The big takeaway from a military perspective of Russia’s war against Ukraine is how staggeringly limited Moscow’s ground forces have proven to be. In 2016 a randomized study he suggested that Russian ground forces could invade the three Baltic nations in as little as 36 hours. We now know that the Russians have proven incapable of capturing even half of a (larger) country after five full weeks of full-scale warfare. Even more critical: Russia has suffered heavy material losses, has been stripped of its most highly trained soldiers, and has expended significant portions of its precision-guided missile inventories.
By any objective measure, Russia’s conventional forces should now be seen as a lackluster regional force with very limited ability to project power beyond a few hundred kilometers beyond its border. But given the damage that Ukraine continues to suffer, it will be more than a decade before they regain their limited pre-war capability, let alone become a threat to the NATO alliance.
Yet in the face of these blatantly obvious military realities, the US European Command’s top commander wants more troops.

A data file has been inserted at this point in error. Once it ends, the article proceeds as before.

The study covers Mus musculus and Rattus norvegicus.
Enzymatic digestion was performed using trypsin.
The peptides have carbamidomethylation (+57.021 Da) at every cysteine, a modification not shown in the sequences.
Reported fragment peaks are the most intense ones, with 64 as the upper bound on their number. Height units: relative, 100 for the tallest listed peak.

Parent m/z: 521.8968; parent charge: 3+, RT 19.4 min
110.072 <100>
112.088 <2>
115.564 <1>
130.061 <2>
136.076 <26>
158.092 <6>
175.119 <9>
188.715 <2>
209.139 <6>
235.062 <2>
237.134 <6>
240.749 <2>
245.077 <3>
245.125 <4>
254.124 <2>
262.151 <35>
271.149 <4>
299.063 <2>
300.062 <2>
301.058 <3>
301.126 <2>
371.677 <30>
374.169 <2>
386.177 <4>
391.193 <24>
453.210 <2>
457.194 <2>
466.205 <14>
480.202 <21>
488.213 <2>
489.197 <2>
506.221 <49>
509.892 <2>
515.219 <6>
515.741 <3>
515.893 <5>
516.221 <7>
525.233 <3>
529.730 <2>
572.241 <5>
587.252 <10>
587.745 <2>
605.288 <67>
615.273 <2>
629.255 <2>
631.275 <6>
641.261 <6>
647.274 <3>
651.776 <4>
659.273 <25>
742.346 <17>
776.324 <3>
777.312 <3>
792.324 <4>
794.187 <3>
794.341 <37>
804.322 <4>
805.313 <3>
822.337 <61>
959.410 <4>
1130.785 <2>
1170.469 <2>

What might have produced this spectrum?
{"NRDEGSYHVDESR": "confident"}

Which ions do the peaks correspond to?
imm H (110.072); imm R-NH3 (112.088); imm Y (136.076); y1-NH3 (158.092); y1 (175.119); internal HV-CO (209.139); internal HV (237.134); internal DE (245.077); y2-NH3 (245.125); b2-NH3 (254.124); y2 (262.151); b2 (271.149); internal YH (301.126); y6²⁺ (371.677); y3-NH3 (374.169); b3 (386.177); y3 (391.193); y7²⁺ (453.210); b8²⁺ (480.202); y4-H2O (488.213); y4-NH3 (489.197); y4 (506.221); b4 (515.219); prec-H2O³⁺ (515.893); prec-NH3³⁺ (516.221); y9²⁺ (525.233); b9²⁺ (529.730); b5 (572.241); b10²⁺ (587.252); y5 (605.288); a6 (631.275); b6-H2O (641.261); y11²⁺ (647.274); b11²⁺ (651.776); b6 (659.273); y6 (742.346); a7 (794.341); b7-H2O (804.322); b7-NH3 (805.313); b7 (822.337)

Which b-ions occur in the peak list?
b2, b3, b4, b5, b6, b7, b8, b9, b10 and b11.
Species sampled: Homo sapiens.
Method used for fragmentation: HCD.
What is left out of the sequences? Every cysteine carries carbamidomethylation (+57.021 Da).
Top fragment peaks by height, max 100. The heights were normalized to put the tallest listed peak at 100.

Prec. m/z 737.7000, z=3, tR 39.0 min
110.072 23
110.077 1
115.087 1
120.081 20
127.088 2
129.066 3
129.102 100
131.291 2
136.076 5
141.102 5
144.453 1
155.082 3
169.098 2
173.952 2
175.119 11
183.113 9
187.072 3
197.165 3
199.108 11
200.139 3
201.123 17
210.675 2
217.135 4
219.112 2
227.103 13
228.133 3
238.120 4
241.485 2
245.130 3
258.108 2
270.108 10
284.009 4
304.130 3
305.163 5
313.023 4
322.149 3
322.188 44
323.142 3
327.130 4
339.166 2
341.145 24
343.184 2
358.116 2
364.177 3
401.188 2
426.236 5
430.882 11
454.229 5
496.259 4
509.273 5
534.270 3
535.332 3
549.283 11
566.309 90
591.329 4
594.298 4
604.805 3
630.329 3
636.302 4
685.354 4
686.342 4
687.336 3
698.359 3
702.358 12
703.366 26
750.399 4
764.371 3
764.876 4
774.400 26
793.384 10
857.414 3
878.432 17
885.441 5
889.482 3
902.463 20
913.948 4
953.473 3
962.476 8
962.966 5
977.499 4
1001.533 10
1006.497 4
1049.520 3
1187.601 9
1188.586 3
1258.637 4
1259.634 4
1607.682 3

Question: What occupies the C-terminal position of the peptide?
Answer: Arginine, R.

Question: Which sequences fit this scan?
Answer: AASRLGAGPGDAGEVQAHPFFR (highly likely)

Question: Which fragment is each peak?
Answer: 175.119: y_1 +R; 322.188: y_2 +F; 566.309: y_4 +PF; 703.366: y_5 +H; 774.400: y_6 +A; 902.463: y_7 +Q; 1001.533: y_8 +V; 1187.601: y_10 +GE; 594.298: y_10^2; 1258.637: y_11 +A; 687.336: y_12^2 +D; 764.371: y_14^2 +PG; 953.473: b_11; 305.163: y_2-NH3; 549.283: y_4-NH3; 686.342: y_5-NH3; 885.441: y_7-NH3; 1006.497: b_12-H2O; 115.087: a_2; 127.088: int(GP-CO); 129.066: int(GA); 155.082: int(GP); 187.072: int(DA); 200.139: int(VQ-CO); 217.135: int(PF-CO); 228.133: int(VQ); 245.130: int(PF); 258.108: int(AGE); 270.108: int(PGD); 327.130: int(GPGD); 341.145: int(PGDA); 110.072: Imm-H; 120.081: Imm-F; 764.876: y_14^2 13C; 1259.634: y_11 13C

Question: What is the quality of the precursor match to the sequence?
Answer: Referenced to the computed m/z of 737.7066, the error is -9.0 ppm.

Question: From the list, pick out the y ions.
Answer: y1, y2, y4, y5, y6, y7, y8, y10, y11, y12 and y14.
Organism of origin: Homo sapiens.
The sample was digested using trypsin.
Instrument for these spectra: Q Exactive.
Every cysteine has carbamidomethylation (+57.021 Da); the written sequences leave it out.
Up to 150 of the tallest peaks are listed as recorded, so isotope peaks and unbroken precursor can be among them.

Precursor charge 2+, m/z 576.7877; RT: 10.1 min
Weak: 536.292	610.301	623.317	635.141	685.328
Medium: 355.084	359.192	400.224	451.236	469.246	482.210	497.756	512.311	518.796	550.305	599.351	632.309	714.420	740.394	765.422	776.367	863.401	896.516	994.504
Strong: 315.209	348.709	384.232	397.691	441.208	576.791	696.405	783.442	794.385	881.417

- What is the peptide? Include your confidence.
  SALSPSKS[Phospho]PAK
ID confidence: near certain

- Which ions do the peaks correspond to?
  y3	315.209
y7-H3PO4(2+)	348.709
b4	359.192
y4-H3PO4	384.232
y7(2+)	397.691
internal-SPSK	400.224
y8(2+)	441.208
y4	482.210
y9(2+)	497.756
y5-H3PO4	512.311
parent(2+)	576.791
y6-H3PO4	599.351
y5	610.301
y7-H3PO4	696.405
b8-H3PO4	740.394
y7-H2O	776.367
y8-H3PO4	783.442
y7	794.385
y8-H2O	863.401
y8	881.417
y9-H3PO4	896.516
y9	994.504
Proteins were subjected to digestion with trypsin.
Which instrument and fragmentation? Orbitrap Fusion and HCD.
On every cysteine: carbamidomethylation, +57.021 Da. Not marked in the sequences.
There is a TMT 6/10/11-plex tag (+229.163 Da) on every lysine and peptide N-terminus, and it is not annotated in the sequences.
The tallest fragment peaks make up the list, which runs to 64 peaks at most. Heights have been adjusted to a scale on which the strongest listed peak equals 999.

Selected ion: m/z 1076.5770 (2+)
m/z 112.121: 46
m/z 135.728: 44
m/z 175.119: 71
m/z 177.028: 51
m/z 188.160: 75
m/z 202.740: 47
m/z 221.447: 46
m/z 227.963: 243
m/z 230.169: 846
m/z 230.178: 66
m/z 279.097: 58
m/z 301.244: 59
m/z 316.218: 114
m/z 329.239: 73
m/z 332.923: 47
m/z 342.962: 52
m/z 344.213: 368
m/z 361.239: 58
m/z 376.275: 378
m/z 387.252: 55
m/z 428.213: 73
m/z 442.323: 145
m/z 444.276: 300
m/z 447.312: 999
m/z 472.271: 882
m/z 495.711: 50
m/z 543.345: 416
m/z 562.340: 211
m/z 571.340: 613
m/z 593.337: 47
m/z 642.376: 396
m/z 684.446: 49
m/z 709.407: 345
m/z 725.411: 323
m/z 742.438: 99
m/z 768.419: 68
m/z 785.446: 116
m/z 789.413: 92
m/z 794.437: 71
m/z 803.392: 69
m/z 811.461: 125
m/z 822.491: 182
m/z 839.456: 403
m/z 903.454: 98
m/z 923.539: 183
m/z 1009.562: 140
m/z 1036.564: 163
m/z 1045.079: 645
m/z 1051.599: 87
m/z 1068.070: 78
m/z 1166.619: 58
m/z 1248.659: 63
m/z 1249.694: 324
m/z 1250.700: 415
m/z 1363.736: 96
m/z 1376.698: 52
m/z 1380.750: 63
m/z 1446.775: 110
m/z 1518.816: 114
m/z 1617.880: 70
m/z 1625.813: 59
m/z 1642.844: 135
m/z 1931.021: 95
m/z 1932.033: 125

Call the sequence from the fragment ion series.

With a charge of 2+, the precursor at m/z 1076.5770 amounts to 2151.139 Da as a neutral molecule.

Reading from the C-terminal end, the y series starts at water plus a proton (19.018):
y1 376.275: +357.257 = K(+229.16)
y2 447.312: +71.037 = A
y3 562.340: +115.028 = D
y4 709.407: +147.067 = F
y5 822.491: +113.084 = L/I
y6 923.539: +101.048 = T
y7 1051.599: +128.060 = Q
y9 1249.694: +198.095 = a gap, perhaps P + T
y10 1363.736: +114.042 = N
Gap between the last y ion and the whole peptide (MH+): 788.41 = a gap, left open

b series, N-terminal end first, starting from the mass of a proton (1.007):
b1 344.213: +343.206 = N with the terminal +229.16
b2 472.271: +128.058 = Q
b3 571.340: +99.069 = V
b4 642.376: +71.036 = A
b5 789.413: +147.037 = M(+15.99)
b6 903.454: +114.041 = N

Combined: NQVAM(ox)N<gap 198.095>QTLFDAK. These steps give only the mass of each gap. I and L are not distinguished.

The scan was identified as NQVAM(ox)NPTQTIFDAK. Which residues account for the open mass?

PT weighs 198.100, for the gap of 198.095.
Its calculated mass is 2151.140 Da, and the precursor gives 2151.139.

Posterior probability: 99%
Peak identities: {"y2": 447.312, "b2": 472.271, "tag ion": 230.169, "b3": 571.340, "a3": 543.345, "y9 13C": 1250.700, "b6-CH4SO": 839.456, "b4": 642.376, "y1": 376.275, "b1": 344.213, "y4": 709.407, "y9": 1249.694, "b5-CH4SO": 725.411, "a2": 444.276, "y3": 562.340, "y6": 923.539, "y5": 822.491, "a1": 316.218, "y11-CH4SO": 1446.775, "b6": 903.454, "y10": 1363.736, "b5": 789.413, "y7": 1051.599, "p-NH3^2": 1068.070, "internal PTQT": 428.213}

General Todd Wolters told a Senate panel on Tuesday that his “suspicion is that we are still going to need more” troops in Eastern Europe after the conclusion of the Russo-Ukrainian War. The number of US soldiers has jumped to more than 100,000 from an already high 60,000 just a few months ago. No one addresses the elephant in the room: Why?
Why is it necessary for US defense to send a large surge of troops to permanently occupy NATO’s eastern flank, especially after the failure of Russia’s strategy in Ukraine?
Why, in any case, should the United States, rather than other NATO members, send tens of thousands of troops to Eastern Europe?
Why is it necessary, or even desirable, for the United States to reassert itself as Europe’s first-choice defender rather than requiring rich European countries to be their own first line of defense with the United States acting as the trusted back-up?
These questions are not being asked by anyone in Washington, and they are definitely not being answered. However, these should be the first questions considered because they are critical to our national and economic security.
Attempting to continue to play that role will either bankrupt us, as these increasingly astronomical and ever-increasing defense budgets threaten to do, or drag us into major wars we should never have to fight.
We must acknowledge the painfully obvious reality, provide our national defense at the necessary levels, and allow our armed forces to meet our global treaty obligations, but stop the unsustainable and irrational drive to always and forever be the military force of choice for large portions of the world. .
Daniel L. Davis is a senior member of defense priorities and a former US Army lieutenant colonel who deployed to combat zones four times. He is the author of “The eleventh hour in 2020 America”. He is on Twitter @DanielLDavis1.